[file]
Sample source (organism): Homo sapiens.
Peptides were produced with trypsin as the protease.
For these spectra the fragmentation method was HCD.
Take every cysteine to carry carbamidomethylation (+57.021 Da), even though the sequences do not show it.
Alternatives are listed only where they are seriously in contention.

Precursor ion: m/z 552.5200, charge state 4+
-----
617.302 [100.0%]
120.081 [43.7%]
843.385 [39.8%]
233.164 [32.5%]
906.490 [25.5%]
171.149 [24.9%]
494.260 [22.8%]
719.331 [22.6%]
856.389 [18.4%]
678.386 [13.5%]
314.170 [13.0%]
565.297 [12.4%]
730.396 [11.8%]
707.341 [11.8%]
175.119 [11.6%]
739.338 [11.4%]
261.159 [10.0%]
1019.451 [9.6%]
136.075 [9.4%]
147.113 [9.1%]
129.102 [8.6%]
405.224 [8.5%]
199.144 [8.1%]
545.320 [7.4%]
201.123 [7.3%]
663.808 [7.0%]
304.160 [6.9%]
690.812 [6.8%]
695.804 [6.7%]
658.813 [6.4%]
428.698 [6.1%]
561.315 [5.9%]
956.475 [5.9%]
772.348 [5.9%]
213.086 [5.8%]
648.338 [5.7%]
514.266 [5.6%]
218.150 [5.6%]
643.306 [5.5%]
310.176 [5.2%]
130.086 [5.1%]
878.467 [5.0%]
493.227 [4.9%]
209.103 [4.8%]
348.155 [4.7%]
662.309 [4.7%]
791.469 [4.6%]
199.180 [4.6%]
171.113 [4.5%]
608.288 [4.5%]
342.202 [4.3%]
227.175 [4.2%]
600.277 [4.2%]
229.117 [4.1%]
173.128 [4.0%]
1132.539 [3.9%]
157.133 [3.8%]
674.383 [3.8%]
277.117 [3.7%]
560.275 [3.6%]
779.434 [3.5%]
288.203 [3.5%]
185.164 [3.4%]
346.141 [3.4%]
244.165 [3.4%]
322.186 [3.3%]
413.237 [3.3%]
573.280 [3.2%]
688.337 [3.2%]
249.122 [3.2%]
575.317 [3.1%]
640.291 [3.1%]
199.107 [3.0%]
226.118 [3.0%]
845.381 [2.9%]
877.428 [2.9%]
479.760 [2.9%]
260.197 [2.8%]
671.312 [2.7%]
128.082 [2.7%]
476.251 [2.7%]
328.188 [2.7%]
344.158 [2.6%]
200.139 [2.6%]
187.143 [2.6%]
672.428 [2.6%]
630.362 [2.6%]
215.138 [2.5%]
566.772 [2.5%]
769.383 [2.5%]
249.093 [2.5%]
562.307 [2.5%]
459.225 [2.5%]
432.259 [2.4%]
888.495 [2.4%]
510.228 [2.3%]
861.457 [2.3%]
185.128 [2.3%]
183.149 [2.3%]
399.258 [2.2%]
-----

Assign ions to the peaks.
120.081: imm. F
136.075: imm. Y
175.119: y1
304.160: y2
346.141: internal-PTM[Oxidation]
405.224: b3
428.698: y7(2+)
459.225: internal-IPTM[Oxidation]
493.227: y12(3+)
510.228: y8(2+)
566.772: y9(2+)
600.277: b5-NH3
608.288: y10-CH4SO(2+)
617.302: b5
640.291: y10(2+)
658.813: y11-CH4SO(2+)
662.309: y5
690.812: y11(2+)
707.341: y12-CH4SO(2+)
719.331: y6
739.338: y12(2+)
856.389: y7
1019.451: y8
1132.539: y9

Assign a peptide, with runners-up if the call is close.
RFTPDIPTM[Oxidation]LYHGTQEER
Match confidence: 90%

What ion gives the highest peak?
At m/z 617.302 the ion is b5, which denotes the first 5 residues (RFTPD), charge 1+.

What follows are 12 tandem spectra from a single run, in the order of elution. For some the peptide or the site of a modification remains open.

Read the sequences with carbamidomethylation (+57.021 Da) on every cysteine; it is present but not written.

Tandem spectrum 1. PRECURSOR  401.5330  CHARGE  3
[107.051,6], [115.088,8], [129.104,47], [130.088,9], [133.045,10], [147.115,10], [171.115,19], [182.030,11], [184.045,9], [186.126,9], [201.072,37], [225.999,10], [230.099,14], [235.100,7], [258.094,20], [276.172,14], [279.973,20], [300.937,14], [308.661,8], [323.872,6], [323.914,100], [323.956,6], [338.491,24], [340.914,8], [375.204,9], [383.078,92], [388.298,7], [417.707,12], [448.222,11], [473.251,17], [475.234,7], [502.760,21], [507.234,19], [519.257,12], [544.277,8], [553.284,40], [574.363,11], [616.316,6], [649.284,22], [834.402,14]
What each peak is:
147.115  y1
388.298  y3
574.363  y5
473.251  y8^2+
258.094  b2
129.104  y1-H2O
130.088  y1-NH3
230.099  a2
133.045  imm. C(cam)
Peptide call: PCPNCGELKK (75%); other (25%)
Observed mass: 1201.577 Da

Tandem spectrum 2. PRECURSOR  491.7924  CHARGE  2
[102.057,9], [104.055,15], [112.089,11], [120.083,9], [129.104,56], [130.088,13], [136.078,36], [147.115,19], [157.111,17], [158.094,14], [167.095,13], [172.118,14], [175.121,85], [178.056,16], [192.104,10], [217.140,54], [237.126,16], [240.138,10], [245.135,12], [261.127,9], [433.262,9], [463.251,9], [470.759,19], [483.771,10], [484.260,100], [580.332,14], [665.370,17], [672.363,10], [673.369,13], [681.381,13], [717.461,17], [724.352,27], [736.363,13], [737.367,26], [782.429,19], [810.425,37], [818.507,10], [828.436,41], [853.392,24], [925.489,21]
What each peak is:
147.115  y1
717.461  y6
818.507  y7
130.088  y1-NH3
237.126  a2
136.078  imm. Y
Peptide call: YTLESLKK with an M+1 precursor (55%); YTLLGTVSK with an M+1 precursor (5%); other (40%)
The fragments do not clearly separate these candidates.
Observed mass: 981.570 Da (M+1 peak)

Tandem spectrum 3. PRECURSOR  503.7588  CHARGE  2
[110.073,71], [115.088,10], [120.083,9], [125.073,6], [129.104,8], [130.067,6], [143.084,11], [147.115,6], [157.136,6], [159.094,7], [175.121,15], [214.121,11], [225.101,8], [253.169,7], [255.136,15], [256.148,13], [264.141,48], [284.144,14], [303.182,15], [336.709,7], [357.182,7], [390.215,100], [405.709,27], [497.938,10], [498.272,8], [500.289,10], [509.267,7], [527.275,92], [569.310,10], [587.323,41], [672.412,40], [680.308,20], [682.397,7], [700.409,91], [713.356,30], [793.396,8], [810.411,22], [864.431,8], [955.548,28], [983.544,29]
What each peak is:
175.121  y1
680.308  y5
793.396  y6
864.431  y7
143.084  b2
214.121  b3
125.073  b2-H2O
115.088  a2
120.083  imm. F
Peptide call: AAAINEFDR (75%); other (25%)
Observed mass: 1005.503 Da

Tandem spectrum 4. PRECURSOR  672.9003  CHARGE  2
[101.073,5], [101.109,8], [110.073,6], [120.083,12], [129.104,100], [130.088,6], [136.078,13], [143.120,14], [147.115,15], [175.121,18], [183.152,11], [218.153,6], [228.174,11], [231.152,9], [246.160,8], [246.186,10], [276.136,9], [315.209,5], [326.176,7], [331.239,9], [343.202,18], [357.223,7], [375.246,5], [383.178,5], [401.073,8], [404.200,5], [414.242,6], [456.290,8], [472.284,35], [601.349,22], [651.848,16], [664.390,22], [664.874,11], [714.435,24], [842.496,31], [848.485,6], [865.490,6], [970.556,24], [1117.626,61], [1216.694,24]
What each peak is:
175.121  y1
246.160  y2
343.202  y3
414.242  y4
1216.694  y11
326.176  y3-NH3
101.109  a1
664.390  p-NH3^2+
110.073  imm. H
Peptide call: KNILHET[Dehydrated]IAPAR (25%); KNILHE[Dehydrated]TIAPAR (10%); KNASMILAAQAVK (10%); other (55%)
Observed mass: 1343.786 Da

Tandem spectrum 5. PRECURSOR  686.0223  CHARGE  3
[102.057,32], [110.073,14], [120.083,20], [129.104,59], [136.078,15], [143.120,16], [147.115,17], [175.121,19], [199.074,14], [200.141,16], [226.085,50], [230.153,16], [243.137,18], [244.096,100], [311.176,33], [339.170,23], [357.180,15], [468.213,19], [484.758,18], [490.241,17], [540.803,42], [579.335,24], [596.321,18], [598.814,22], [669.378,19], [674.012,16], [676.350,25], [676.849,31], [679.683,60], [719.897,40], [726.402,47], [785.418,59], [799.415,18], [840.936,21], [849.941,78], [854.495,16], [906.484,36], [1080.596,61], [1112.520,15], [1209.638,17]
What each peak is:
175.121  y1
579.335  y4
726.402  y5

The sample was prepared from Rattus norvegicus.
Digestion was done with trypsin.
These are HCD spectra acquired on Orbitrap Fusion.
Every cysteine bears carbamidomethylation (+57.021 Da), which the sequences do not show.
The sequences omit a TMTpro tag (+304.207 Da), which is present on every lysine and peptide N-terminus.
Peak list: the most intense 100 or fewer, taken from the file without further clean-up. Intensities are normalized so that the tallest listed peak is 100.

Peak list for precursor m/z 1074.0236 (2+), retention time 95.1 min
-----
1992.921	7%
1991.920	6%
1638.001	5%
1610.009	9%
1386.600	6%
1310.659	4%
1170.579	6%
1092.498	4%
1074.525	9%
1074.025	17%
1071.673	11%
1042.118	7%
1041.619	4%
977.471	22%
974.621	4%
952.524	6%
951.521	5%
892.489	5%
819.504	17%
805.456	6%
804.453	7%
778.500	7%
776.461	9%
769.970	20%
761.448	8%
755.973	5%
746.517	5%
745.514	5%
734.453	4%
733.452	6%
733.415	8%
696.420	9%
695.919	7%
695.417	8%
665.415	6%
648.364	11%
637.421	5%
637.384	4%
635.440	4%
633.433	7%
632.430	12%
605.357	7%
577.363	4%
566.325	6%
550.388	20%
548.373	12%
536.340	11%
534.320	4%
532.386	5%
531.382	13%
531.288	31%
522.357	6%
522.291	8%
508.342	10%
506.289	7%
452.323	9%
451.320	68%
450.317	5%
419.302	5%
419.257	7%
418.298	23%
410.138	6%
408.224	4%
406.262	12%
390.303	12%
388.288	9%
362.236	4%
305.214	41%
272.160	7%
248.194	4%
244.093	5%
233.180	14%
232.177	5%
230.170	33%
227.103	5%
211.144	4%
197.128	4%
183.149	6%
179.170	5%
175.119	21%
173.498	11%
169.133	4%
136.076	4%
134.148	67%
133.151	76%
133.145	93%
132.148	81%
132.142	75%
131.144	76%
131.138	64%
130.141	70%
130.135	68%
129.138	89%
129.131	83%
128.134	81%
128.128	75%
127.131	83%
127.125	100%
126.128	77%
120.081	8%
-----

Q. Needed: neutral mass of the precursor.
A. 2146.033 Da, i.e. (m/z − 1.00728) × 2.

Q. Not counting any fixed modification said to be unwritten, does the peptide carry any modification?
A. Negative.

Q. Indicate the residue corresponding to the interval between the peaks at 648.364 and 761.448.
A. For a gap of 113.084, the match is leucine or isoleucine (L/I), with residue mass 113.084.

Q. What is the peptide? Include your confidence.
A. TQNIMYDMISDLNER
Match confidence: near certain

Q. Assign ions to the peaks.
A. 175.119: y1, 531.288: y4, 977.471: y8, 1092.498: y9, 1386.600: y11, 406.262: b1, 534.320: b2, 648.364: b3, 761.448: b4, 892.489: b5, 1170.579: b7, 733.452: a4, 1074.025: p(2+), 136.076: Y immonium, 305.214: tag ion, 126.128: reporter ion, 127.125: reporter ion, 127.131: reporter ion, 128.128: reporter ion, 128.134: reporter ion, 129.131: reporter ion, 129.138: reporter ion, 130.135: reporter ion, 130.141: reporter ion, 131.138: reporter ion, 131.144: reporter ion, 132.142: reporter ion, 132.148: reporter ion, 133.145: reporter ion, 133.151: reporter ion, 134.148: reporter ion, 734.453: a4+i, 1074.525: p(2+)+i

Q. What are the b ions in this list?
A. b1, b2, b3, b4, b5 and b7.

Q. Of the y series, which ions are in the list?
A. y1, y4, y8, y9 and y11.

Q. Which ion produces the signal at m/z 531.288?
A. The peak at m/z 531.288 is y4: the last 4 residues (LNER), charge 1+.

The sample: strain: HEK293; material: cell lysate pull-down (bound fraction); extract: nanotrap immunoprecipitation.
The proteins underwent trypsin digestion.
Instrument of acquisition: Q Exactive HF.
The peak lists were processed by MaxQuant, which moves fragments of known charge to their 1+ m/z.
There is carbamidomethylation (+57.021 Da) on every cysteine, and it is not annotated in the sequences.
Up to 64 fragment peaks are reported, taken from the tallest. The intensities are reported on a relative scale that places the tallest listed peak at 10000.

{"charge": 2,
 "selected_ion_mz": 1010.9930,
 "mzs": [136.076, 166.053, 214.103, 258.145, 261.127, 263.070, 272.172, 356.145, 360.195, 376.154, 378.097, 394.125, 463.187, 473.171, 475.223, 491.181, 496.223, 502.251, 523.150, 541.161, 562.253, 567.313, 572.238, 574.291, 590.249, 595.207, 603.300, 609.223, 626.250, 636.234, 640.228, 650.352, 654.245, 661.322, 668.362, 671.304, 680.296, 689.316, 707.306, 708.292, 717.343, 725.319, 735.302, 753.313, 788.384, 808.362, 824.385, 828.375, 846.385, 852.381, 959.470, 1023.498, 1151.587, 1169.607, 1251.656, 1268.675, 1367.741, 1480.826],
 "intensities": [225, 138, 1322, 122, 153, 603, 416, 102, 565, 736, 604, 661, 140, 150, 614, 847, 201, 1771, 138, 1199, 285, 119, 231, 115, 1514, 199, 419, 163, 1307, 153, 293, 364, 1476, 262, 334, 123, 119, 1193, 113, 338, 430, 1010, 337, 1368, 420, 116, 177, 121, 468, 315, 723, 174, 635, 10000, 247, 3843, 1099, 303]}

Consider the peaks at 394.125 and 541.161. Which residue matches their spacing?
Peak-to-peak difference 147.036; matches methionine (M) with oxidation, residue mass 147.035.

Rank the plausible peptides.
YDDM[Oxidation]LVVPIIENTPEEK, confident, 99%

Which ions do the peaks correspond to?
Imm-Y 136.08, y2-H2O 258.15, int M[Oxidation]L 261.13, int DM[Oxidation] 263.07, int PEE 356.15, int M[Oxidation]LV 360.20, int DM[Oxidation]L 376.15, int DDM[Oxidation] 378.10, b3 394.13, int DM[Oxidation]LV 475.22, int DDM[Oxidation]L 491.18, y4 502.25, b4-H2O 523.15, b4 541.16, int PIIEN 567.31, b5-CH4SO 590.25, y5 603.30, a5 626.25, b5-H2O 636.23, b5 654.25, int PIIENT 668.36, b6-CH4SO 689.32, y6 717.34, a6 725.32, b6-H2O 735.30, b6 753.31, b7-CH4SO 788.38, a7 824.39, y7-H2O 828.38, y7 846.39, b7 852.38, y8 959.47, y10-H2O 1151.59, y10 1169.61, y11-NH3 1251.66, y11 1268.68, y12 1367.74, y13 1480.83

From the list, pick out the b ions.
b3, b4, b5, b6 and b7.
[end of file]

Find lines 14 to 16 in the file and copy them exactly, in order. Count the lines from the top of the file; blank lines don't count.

494.260 [22.8%]
719.331 [22.6%]
856.389 [18.4%]